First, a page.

- Liability Coverage – Accidents happen. But what if they happen on your property? Are you prepared to deal with the financial repercussions? Most HO-3 policies carry up to $100,000 or more, depending on how much coverage you choose to purchase. This gives many homeowners peace of mind about accidents happening on their property.
- Umbrella Coverage – Property values may be more affordable in Nebraska, but that doesn’t mean you don’t own lots of expensive, luxury items. You may also live in a nice, big house that costs well beyond what most homeowners can afford. But your insurer will only sell you so much coverage. If you need to purchase more, then you’ll want to ask your agent about umbrella insurance. Otherwise, you bay be left paying for whatever your insurance won’t cover.
Replacement Cost vs. Actual Cash Value
Are you confused about “replacement cost” versus “actual cash value”? Well, you’re not alone. But we can easily illustrate the differences between them with the following example: let’s say a strong wind sent a large piece of debris crashing through your roof, and it damaged several pieces of furniture on its way down. On most HO-3 homeowners insurance policies, the claim you file will pay you the replacement cost of the roof, but only the actual cash value of the furniture. You will receive exactly as much money (as determined by your insurer) as it will take to repair the hole in your roof. For the furniture, on the other hand, you won’t be paid exactly as much as it takes to replace the pieces; you will be paid that amount minus its depreciation. And the older the furniture, assuming it is not an insured antique, the less you will receive for damages.
How Your Credit Score May Influence Your Rate
Sometimes, when a company has to evaluate you for financial reasons, they will run a credit check on you. Some companies perform “hard” checks, which automatically notify the major credit reporting agencies and put a mark on your record. Too many hard checks, and your credit score begins to sink like a stone.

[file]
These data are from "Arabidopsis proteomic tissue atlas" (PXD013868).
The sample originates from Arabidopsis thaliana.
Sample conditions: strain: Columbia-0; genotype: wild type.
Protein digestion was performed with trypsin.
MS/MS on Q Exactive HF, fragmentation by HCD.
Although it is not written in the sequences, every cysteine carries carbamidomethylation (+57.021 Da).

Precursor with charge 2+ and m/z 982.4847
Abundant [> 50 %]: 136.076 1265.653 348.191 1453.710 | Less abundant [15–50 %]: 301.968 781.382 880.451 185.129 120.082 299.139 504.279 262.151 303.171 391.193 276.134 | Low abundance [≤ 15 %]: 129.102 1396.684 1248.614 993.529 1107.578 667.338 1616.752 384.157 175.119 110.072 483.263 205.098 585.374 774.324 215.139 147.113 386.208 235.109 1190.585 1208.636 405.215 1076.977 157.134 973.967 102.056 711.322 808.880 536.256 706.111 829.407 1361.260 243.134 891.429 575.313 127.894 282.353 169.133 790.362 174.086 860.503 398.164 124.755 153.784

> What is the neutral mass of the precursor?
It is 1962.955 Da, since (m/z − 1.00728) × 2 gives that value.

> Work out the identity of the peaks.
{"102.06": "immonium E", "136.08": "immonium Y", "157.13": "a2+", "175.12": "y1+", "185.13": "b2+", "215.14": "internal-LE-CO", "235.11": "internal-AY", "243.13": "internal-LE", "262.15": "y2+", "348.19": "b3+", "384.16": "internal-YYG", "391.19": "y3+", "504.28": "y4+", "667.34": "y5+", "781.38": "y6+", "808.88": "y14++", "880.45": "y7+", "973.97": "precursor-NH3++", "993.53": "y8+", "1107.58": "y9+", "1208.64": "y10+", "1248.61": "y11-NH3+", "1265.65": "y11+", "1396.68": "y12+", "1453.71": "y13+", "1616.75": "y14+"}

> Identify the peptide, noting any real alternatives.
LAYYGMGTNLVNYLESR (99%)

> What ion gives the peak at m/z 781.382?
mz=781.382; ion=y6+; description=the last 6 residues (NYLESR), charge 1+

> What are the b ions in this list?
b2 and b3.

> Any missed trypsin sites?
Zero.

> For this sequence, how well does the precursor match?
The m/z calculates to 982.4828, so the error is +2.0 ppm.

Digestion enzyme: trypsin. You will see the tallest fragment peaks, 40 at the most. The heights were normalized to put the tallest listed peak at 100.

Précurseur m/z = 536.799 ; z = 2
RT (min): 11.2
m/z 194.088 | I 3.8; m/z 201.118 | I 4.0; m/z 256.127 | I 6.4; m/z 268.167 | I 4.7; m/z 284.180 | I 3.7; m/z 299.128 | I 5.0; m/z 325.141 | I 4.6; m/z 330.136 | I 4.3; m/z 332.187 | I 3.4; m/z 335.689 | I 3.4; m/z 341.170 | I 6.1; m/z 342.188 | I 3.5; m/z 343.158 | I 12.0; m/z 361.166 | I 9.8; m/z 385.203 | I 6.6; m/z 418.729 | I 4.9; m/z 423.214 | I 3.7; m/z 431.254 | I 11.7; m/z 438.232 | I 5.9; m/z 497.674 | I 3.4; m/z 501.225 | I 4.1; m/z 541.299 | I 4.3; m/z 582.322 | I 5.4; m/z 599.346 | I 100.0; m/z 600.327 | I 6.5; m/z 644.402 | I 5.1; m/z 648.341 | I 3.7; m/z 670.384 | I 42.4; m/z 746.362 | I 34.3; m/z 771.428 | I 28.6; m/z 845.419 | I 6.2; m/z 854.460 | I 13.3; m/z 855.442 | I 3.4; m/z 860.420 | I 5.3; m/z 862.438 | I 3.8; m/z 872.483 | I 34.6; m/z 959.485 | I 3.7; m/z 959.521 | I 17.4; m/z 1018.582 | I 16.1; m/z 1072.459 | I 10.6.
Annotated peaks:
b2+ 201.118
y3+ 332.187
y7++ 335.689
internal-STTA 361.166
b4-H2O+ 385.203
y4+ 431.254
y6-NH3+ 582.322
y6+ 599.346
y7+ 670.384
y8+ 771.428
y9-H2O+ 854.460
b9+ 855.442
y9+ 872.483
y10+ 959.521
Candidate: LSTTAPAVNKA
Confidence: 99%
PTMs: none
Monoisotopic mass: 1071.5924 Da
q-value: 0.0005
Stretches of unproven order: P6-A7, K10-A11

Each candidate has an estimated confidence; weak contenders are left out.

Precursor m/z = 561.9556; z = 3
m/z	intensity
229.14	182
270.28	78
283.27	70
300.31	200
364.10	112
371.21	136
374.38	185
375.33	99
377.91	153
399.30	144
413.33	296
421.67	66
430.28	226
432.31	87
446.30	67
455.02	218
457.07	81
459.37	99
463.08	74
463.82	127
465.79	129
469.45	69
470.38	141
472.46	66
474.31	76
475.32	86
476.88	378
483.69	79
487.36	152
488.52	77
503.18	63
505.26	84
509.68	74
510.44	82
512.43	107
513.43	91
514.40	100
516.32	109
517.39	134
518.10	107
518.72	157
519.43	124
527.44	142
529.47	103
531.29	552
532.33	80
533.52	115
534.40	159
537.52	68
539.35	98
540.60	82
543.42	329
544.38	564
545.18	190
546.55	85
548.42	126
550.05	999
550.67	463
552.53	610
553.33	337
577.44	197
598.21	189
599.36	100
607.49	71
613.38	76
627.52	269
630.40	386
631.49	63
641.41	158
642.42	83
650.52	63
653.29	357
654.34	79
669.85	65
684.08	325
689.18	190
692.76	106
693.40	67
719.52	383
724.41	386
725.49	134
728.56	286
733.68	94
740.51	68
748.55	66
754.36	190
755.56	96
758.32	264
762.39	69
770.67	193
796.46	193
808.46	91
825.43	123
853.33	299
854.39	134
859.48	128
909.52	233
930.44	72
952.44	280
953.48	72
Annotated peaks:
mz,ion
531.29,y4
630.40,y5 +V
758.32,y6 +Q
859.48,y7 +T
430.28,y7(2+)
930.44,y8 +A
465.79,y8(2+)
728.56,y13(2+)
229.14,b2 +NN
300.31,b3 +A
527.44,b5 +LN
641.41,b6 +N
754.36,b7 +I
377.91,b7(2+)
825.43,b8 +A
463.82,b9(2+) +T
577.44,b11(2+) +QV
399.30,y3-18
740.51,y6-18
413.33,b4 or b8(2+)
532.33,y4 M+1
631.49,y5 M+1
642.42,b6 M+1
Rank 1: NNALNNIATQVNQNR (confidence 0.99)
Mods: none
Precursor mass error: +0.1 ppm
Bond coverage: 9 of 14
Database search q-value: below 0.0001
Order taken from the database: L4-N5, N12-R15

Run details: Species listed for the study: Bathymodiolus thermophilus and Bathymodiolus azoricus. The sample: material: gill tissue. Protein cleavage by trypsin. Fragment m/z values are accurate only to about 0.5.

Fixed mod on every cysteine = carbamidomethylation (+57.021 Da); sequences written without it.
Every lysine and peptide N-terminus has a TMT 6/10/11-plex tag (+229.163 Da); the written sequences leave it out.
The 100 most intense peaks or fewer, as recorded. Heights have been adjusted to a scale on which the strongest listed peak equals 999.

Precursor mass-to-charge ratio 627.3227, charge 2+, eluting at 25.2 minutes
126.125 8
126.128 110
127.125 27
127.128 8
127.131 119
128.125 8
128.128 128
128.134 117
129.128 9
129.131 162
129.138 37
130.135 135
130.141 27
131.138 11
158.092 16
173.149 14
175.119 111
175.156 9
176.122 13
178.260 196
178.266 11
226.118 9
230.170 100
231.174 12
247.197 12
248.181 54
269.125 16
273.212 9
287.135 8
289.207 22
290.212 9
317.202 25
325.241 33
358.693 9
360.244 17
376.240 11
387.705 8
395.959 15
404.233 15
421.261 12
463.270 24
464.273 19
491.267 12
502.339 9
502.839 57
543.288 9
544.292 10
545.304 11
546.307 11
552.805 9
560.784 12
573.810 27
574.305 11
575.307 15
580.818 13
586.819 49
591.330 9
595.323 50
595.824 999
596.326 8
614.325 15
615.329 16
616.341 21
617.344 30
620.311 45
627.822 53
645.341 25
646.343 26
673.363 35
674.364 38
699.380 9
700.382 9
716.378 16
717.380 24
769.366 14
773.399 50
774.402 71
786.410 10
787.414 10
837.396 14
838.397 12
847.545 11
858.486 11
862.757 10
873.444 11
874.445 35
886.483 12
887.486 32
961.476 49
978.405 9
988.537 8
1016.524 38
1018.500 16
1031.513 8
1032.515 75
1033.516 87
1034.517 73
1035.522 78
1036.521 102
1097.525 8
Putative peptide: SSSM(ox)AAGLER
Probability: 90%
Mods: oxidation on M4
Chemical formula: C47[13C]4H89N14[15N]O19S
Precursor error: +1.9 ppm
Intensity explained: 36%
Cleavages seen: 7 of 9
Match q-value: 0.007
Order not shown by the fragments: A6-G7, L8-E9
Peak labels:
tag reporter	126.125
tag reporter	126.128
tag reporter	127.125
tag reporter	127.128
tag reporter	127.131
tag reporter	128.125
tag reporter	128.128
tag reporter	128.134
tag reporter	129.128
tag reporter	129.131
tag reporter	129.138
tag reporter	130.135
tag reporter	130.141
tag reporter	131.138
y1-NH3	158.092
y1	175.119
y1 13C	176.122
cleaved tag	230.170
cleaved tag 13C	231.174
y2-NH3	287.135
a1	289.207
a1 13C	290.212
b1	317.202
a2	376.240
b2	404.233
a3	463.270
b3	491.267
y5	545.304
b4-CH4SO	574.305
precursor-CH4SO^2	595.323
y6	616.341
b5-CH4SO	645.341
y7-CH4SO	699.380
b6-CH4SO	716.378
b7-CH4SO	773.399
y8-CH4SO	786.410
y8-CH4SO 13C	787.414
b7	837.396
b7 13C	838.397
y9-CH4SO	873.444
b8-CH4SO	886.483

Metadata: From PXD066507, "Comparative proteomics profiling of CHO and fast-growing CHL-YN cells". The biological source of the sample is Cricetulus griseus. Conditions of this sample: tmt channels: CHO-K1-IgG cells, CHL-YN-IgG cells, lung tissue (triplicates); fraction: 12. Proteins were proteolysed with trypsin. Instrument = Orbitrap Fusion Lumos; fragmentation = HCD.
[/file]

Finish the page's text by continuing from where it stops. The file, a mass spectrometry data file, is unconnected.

Luckily, credit checks are different with homeowners insurance companies. They perform what is called a “soft” check, which does not leave any marks on your credit history. Usually, these soft checks only take the past 7 years of your most recent credit history into account. Furthermore, they’re more likely to look at things like loan payments or payments to other insurance companies rather than, say, overdue medical bills.
For more information, feel free to click any of the links you see in this article. They all lead to more detailed information about homeowner’s insurance, specifics on purchasing a policy, and how to find the best deal. You should also contact local resources in your state, such as:
Or contact them directly through the following resources:
The Nebraska Department of Insurance
941 O Street
PO Box 82089
Lincoln, Nebraska 68501-2089
Consumer Affairs Hotline: 877-564-7323 (In-State Only)